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Title: The relevant and reliable language theory : developing a language measure of trust for online groups
Author: Nicholson, Steven
ISNI:       0000 0004 6349 7149
Awarding Body: Lancaster University
Current Institution: Lancaster University
Date of Award: 2017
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This thesis investigated the link between trust and language in online dyadic, online group, and virtual community interactions. The first two empirical studies revealed that positive emotion is reliably linked to trust, that is to say that dyads and groups that produce more positive emotion words show greater trust. In addition, by priming group members to believe their group was either high or low in trustworthiness, the second empirical study revealed that group members produce more positive emotion words as a consequence of greater trust. A third study revealed an additional important language phenomena to trust, this was a type of linguistic mimicry known as linguistic style matching (LSM). The study guided groups through established phases of group development (relational, task, and task resolution), findings revealed that LSM in the early, relational phase, predicted trust. Further analysis of the relationship between phase of development, positive emotion words and LSM revealed that when LSM was low in the relational phase, positive emotion once again became a cue used to trust in subsequent task phases. The Relevant and Reliable Language Theory was proposed to explain the phase of group development dependent effects of LSM and positive emotion on trust. In short, the theory states that language must be relevant, i.e. the group is still undecided regarding trust judgements and still seeks trust relevant information, and reliable, i.e. in a given context, the language must be considered a genuine trust signal, and not one that appears ‘faked’ by ‘opportunists’. Based on the novel theory, it was hypothesised in a forth study that disrupting LSM in an early relational phase, and positive emotion in a subsequent task phase (contexts where LSM and positive emotion were proposed to be most relevant and reliable to trust), would have the most detrimental effect on trust. A confederate implementing these disruptions, relative to a comparable control, supported the theory; with groups who were subject to the ‘strong’ disruption producing lower trust behaviour than the control group. A final study extended finding to real world online interactions in a virtual community focused on discussing credit card fraud, i.e. a criminal online group. The discussions were relational, rather than task focused, thus The Relevant and Reliable Language Theory predicted that LSM would be the most important language variable related to trust. The theory was supported as LSM, but not positive emotion, ebbed and flowed in line with predicted levels of trust.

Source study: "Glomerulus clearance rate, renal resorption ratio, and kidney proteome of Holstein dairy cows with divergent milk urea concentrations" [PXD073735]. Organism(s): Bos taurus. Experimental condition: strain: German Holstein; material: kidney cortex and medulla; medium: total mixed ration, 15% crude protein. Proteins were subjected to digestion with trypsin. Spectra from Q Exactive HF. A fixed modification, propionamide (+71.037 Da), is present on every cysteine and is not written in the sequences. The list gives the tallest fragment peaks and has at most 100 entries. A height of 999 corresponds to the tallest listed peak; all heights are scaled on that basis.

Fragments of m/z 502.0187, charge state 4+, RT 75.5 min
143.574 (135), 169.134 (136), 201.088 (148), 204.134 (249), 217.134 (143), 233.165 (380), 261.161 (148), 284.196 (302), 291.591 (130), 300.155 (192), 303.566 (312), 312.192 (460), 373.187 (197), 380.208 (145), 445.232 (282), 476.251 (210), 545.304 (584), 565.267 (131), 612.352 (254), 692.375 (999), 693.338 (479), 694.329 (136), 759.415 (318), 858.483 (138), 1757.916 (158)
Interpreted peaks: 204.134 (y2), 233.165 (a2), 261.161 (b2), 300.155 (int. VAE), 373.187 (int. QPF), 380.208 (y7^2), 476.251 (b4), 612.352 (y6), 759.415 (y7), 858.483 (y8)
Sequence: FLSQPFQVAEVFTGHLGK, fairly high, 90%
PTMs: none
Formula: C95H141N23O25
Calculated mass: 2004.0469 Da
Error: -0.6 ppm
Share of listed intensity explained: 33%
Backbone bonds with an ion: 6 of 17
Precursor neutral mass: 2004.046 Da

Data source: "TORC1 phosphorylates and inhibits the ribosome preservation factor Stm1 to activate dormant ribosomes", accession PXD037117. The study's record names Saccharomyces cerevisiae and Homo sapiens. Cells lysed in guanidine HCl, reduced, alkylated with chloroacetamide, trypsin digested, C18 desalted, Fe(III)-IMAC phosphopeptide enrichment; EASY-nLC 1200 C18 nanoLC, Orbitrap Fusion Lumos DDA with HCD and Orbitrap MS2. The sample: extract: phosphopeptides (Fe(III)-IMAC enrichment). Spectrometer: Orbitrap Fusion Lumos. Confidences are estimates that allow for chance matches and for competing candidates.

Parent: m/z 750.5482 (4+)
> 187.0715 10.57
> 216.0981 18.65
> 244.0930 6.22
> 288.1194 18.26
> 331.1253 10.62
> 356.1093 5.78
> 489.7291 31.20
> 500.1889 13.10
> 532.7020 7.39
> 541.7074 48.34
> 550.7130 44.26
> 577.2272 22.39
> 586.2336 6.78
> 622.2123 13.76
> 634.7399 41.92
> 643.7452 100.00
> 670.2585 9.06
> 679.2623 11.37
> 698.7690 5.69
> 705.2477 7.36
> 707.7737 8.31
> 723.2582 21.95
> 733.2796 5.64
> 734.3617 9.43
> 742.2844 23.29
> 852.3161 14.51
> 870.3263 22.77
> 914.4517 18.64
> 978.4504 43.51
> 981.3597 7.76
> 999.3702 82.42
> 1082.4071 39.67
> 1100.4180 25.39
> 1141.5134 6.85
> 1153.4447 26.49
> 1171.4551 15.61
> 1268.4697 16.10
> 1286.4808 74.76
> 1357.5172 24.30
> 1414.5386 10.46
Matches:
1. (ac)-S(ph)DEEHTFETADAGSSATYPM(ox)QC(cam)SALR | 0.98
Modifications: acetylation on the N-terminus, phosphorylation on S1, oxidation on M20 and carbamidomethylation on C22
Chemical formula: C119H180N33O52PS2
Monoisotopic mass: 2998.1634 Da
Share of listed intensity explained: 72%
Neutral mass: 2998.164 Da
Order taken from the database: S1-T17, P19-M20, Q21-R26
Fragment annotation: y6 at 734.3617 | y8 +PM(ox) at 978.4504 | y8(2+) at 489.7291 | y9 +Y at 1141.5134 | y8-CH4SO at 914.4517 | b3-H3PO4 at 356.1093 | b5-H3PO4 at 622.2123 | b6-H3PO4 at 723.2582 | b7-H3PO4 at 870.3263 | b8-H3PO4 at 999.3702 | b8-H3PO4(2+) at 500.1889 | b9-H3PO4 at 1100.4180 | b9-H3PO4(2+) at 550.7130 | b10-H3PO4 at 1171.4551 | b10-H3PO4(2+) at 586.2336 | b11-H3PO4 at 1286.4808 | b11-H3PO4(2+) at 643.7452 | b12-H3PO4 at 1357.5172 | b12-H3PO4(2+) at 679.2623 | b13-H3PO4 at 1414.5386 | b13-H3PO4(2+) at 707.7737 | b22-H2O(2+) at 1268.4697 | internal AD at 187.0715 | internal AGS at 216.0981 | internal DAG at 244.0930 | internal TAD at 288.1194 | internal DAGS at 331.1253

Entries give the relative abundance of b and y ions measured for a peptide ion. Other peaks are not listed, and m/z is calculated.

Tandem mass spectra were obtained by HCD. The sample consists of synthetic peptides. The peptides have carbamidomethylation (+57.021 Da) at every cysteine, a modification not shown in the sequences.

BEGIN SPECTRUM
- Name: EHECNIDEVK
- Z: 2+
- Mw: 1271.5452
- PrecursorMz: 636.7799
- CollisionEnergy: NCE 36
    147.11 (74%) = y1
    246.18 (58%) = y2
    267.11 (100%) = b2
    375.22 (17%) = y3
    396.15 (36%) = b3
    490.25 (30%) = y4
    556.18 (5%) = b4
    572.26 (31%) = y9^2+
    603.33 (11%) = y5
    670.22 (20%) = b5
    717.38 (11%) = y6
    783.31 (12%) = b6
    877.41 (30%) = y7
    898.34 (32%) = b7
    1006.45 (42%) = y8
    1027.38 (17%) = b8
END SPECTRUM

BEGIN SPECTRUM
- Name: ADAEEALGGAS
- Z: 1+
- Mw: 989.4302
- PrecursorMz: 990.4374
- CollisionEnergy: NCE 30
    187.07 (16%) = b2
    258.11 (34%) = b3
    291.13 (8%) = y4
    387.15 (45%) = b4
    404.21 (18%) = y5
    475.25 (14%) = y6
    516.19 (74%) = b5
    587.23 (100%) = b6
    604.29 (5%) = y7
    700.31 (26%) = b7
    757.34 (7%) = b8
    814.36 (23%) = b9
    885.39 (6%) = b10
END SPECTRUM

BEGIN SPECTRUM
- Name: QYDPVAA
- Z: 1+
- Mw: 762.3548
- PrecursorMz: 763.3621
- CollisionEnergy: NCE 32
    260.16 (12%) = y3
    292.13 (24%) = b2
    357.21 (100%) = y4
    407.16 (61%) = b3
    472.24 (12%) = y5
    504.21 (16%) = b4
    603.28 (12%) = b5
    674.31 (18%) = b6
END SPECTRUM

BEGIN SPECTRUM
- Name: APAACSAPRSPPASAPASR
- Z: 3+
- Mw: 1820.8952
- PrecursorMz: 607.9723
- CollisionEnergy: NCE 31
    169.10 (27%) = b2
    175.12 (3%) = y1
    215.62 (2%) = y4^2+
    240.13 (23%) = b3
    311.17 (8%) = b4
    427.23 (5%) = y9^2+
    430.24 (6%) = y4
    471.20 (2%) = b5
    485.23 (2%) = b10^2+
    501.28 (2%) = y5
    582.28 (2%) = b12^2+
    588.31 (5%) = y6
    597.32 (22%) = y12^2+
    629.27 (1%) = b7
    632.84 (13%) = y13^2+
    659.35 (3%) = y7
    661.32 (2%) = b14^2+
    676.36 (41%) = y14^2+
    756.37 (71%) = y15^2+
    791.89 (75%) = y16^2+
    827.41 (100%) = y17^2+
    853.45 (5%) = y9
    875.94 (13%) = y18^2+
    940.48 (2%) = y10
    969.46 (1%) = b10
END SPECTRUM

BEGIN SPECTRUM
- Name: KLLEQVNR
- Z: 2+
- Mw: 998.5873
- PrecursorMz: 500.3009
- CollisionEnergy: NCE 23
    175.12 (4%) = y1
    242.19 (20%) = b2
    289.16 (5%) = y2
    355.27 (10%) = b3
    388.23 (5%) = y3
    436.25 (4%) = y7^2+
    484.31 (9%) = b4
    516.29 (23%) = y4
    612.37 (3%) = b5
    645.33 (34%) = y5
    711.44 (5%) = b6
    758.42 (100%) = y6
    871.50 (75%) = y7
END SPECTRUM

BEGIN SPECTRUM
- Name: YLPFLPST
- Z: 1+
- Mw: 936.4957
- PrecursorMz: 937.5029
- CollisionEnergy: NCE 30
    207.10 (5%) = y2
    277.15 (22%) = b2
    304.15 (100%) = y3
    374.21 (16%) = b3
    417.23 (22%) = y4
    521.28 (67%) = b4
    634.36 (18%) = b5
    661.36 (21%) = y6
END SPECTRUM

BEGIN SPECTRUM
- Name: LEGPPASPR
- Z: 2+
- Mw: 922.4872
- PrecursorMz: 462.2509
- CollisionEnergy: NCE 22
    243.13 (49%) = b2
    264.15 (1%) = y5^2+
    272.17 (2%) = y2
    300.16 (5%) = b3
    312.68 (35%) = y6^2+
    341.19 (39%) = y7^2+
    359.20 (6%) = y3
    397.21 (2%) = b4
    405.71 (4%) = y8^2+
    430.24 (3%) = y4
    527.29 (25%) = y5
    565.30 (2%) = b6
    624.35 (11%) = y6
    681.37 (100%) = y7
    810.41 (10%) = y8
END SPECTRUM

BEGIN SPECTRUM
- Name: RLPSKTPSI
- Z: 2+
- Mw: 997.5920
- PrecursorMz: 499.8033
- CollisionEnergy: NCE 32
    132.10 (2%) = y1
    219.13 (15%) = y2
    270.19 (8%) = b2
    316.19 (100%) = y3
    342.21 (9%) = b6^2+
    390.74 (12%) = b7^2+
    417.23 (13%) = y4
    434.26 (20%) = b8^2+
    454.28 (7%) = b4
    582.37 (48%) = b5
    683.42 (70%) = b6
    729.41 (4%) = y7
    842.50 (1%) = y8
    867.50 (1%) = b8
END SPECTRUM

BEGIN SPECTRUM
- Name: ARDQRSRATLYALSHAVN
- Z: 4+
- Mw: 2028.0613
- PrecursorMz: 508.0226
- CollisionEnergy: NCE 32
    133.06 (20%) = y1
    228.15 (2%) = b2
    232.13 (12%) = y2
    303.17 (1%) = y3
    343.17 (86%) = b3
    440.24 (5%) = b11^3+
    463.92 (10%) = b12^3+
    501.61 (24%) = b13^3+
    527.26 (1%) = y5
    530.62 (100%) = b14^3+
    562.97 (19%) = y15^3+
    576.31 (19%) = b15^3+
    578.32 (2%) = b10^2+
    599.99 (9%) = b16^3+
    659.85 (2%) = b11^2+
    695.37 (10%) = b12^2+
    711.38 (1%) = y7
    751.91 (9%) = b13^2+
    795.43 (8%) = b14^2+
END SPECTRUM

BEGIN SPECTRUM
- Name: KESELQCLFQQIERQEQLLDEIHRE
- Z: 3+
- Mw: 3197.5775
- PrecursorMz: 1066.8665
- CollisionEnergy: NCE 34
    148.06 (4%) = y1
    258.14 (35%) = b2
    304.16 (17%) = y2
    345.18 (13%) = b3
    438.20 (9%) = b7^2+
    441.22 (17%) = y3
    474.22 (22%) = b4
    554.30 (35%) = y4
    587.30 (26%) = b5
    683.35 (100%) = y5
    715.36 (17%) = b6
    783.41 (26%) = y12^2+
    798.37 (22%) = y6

Supervisor: Conchie, Stacey ; Taylor, Paul J Sponsor: Not available
Qualification Name: Thesis (Ph.D.) Qualification Level: Doctoral
EThOS ID:  DOI: Not available